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UK Parliament Members to Propose Bill to Ban Scalping

House of Parliament
(Image credit: Shutterstock)

Members of British Parliament led by Scottish politician Douglas Chapman are currently working to introduce a bill that would ban or limit gaming console and computer component scalping, according to new quotes from Wired and IGN.

This would be the latest in Chapman’s attempts to undermine scalpers, the first being an Early Day Motion (which would call on Parliament to debate the issue) he proposed back in December. Despite being signed on by 32 members, the motion was tabled on December 14th, 2020. Now, to force Parliament to discuss scalping sooner, Chapman is preparing to introduce a bill on the subject.

“The issue of scalping first came up with constituents contacting me to explain their frustration about being unable to get hold of certain games consoles or computer components pre-Christmas,” Chapman told IGN, explaining his connection to the issue. “On investigation, we uncovered more details of the unscrupulous practice of 'scalping' by automated bots to bulk buy these goods and sell them on at inflated prices."

Chapman also sent a statement to both Wired and IGN, which expresses the MP’s concern that scalping could soon spread beyond enthusiast spaces like gaming. ‘“Given that experts in the cyber industry now predict the issue of scalping to grow across other important goods and services this year, we are looking at presenting a bill in Parliament on this matter so that we can further explore legislative options to protect consumers from this unfair practice."

The MP’s office has yet to go into further detail on the bill’s support from other MPs or when it would be formally introduced. 

It’s possible, however, that the bill might face more opposition from logistics than from Parliament itself. Regulating scalping runs the risk of fostering government overreach into the acquisition and resale of private property, which limits what exactly Parliament can do to enforce a scalping ban. Even more limited intervention, like setting price maximums on sites like eBay, runs the risk of just forcing scalpers into less-regulated spaces like Craigslist or private forums.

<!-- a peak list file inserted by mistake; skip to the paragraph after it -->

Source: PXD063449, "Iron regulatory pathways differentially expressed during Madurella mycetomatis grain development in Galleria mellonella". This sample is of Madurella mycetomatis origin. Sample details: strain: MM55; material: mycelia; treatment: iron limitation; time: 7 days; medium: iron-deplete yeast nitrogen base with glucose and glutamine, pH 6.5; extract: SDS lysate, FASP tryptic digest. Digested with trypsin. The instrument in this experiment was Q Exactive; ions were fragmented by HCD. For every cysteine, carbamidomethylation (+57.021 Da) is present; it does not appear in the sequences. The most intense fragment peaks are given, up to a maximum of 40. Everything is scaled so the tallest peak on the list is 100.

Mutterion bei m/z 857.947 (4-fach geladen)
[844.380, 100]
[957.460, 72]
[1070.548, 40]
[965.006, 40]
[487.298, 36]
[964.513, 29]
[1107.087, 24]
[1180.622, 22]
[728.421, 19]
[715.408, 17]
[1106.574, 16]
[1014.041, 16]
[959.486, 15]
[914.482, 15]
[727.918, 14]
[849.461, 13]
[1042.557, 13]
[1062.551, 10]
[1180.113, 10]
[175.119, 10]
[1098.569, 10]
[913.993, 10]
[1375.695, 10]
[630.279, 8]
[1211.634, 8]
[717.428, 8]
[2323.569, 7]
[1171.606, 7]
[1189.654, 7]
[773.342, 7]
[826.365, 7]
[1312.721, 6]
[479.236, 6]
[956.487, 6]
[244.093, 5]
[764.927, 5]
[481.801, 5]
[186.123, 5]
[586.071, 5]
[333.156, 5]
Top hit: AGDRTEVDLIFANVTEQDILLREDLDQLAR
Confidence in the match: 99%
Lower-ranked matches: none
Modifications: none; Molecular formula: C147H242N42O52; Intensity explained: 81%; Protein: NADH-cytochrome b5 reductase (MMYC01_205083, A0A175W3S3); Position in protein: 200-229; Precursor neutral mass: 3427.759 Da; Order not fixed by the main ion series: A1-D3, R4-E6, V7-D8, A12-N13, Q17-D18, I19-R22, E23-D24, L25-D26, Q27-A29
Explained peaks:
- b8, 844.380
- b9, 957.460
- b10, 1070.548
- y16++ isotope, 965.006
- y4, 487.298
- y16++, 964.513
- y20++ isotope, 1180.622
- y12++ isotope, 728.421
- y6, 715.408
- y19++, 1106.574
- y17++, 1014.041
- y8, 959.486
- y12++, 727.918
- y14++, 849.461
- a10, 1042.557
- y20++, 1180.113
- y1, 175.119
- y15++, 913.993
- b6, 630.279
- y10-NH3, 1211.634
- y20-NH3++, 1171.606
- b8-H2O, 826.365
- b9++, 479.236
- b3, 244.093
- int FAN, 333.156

Still, as we wrote about back in December, the scalping situation has gotten bad enough for cyber vigilantes to start popping up on resale sites, seeking to do what websites and governments won’tm by attempting to scam scalpers back. Whatever form it takes, it’s clear that some regulation would likely be welcomed by many consumers.

  • caseym54
    Tax the markup at 200%.
    Reply
  • hotaru.hino
    That's the burning question. "How do you regulate resale?" And even if you can make such a law, who's going to actually convict those people?
    Reply
  • Heat_Fan89
    And a lot if not all of the retailer's websites that BOTS are making purchases from are not using any sort of anti-cheat such as Captcha. In order to make a purchase on Sony's website you first have to clear the Captcha. In the US every major website such as Best Buy, Walmart, Amazon, Target etc doesn't use Anti-Bot software.
    Reply
  • sizzling
    Heat_Fan89 said:
    And a lot if not all of the retailer's websites that BOTS are making purchases from are not using any sort of anti-cheat such as Captcha. In order to make a purchase on Sony's website you first have to clear the Captcha. In the US every major website such as Best Buy, Walmart, Amazon, Target etc don't employ Anti-Bot software.